LOST “Across the Sea” Recap: The Good, The Bad & The Ugly

The Good: Making good on their promise to deliver actual answers this season, last night’s mythologically dense episode penned by none other than LOSTerminds Damon Lindelof and Carlton Cuse themselves, delivered. Big Time. By taking a page from BATTLESTAR GALACTICA’s final season playbook (See: “No Exit”) the episode, entitled “Across the Sea,” was a non-stop barrage of answers to some of the series’ most pressing questions. Including but not limited to: The origins story of Jacob and the Man in Black’s (MIB), the reason why MIB is so adamant about getting off the island, why Jacob and MIB can’t hurt each other, where the donkey wheel came from, the revelation of the island’s true power, and the identity of the two corpses Jack and Kate found way back in season one.

The Bad: Let’s start with those corpses shall we. For a show which prides itself on leaving it to its passionate fanbase to take it upon themselves to piece together the plethora of blink-and-you’ll-miss moments and easter eggs that are cleverly planted throughout each carefully constructed episode, we couldn’t help but find it curious that Lindelof and Cuse went out of their way via first season flashback to ensure that your average run-of-the-mill fan (read: us) made the connection between the skeletons in the cave and Jacob’s mother/brother. Curiouser still, the decision to cast THE WEST WING’s Allison Janney as what is arguably on of the most pivotal guest starring roles of the series thus far, that of Jacob and his brother’s adoptive mother. As much as it pains us to say this about one of our favorite actresses in the history of the medium — from the first day we were introduced to the relative unknown group of actors that made up the survivors of Oceanic Flight 815 — the series has always been about story, over “Special Guest Star.” And having a crazy versions of C.J. Cregg show up on the island simply didn’t work, and what’s worse, completely removed us from what should have been one of the most riveting instalments of the series to date. Also taking us out of the story were young Jacob and MIB. Particularly how they managed to look as though they had just stepped out of a Tiger Beat Magazine cover shoot — Bieber Bob and all — while their Mom and those pesky “others,” with mud strewn across their faces and hair every which way looked as though they had actually been stranded on a mysterious island.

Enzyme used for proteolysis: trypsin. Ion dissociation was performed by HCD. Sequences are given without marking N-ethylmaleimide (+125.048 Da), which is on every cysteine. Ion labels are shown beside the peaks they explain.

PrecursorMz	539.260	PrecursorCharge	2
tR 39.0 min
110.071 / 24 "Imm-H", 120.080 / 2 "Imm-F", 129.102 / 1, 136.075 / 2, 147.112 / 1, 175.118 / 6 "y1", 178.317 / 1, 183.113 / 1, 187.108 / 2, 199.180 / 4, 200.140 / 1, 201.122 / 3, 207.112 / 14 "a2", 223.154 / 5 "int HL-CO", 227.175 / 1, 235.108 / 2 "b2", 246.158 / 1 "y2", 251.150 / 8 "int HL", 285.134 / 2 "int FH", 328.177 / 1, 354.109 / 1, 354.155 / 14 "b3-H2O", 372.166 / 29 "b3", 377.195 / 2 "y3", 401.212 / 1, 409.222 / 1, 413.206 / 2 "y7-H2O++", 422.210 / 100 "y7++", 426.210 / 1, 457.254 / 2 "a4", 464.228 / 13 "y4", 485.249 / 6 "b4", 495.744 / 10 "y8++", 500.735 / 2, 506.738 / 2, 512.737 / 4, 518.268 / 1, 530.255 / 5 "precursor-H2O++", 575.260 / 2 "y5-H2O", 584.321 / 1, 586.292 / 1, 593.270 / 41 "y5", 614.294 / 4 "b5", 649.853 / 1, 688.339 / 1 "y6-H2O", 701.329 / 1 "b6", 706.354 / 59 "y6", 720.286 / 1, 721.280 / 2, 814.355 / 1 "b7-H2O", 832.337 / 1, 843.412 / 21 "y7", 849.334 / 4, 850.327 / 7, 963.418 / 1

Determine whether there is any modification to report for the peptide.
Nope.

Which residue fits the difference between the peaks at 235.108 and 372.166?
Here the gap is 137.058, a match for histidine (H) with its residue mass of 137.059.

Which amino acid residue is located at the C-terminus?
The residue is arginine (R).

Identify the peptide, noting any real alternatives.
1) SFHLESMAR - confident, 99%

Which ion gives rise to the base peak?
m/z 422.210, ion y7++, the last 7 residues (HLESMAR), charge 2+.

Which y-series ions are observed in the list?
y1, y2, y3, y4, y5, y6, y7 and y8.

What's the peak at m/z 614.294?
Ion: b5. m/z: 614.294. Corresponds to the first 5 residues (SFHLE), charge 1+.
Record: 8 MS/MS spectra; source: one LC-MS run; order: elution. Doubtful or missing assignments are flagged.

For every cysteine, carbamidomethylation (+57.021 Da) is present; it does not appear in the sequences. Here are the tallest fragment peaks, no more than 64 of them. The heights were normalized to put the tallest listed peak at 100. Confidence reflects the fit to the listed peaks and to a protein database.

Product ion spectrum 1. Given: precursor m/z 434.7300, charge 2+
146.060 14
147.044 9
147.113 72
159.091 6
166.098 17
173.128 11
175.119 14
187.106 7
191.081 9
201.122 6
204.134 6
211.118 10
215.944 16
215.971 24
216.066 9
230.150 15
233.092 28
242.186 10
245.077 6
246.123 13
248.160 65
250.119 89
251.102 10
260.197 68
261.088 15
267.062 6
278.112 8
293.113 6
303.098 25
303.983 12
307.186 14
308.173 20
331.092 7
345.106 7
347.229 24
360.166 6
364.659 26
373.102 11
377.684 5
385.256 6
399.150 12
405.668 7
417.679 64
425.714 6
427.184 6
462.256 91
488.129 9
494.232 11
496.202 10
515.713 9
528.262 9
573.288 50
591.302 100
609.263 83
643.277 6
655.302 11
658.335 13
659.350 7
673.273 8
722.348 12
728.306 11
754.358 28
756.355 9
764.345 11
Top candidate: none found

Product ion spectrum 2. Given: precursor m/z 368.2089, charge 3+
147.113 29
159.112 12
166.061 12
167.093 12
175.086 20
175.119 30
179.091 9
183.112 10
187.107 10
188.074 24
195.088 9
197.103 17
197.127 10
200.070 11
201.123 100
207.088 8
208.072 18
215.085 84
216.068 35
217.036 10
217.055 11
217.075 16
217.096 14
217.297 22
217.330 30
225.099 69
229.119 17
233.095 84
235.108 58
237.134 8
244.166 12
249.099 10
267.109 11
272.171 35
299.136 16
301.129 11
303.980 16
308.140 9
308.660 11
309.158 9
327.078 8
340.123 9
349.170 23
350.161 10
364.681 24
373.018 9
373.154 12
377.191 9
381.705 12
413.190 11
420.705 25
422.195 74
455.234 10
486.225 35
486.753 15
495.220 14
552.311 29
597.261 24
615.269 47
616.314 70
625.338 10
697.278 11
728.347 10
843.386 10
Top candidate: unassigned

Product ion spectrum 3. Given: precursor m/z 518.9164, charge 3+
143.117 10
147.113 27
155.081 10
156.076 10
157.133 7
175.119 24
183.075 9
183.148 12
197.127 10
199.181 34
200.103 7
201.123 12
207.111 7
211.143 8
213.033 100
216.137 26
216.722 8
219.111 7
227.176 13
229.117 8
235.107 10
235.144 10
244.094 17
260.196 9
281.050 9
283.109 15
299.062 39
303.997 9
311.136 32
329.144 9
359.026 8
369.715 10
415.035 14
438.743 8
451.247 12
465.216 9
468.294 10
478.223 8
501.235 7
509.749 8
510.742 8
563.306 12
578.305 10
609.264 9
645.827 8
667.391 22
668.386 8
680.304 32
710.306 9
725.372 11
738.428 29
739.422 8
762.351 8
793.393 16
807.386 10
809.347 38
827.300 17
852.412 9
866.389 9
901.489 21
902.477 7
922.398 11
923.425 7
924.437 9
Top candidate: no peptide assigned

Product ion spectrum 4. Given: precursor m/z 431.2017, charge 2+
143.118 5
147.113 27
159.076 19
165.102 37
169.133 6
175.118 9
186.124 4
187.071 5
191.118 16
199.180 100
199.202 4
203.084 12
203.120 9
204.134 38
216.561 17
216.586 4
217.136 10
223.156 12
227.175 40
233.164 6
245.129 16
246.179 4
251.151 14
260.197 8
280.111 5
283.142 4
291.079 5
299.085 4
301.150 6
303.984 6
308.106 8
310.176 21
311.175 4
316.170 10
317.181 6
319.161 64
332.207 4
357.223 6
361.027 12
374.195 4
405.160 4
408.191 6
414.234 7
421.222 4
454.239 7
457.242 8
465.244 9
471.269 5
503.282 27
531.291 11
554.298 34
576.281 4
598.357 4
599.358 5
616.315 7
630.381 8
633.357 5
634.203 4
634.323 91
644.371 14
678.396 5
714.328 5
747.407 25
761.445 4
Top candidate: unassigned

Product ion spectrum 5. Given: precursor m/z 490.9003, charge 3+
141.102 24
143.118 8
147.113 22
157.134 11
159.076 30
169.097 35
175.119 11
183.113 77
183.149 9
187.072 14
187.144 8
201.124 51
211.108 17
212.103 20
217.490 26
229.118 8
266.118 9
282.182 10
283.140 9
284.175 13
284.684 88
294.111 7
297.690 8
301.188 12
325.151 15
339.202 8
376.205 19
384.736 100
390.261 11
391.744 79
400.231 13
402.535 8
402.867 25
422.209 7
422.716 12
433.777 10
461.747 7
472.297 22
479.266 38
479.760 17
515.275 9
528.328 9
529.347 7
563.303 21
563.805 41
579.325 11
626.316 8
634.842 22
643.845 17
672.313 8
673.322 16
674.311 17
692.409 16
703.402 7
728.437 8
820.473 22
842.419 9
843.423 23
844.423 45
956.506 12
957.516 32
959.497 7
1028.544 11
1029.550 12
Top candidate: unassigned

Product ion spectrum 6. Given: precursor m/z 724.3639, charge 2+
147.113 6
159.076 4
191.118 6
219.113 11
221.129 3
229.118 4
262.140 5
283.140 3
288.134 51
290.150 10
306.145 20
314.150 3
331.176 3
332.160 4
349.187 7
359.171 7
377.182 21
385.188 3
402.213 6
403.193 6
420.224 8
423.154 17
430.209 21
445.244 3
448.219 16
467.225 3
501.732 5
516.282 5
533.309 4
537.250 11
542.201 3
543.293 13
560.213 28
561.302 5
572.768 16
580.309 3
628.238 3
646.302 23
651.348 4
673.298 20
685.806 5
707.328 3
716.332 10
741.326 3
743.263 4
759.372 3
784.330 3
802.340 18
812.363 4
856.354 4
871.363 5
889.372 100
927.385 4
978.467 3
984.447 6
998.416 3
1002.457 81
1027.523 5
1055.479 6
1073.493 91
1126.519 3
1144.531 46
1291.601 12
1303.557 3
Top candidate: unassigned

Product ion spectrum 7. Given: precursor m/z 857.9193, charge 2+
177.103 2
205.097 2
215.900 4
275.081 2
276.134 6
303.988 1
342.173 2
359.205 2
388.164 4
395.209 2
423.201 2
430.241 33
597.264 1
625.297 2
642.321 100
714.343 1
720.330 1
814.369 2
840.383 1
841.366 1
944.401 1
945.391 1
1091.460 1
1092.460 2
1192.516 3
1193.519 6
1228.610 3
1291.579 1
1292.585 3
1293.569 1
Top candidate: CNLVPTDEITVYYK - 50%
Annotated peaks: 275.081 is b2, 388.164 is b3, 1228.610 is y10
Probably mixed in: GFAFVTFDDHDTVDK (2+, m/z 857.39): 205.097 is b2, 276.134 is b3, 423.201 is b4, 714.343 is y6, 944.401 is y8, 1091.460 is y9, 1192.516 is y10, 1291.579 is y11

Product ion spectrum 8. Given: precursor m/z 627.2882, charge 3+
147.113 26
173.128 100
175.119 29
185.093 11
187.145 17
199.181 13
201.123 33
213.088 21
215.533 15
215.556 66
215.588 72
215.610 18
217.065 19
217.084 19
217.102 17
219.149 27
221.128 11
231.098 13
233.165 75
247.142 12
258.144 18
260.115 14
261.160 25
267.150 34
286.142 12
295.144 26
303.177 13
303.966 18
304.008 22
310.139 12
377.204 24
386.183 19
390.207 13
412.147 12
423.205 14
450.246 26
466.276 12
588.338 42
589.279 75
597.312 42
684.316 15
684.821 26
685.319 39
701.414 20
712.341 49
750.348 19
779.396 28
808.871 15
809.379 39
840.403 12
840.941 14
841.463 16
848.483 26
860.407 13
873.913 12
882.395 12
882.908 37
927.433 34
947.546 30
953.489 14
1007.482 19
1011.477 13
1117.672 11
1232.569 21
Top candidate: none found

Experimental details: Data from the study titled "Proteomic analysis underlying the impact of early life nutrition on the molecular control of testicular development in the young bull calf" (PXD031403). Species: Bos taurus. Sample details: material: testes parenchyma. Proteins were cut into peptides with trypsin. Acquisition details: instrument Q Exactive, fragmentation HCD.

The Ugly: The continued realization that the story we’ve invested six years of our life may in fact have amounted to nothing more than the world’s longest squabble between two brothers who never grew up. Needless to say, the final 3.5 hours should be very interesting.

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  • jane

    Answers? I really feel like this episode created more questions that it did answers.

    I mean, was there any other answers to why Jacob & MIB can’t hurt each other or why MIB can’t leave the island besides the mother said so? I’m assuming you are calling the light the island’s true power, but it wasn’t explained, just shown and given some cryptic description.

    Having a brand new character show up in the last four hours and randomly say things with no reasons and explanations doesn’t provide the closure I’m looking for with this show.

  • stockwell

    Squabble between 2 brothers who never grew up!?! This is classic mythology. Thor vs. Loki; Cain vs. Abel (complete with a Garden of Eden), Darmok and Gelad at Tenagra. We talk about the “mythology” of these shows…that's exactly what Lindeloff and Cuse have given us here: a true mythological story. It's great.

    Plus, they are continuing the man of science vs. man of faith angle they have been playing out with Jack and Locke since the beginning.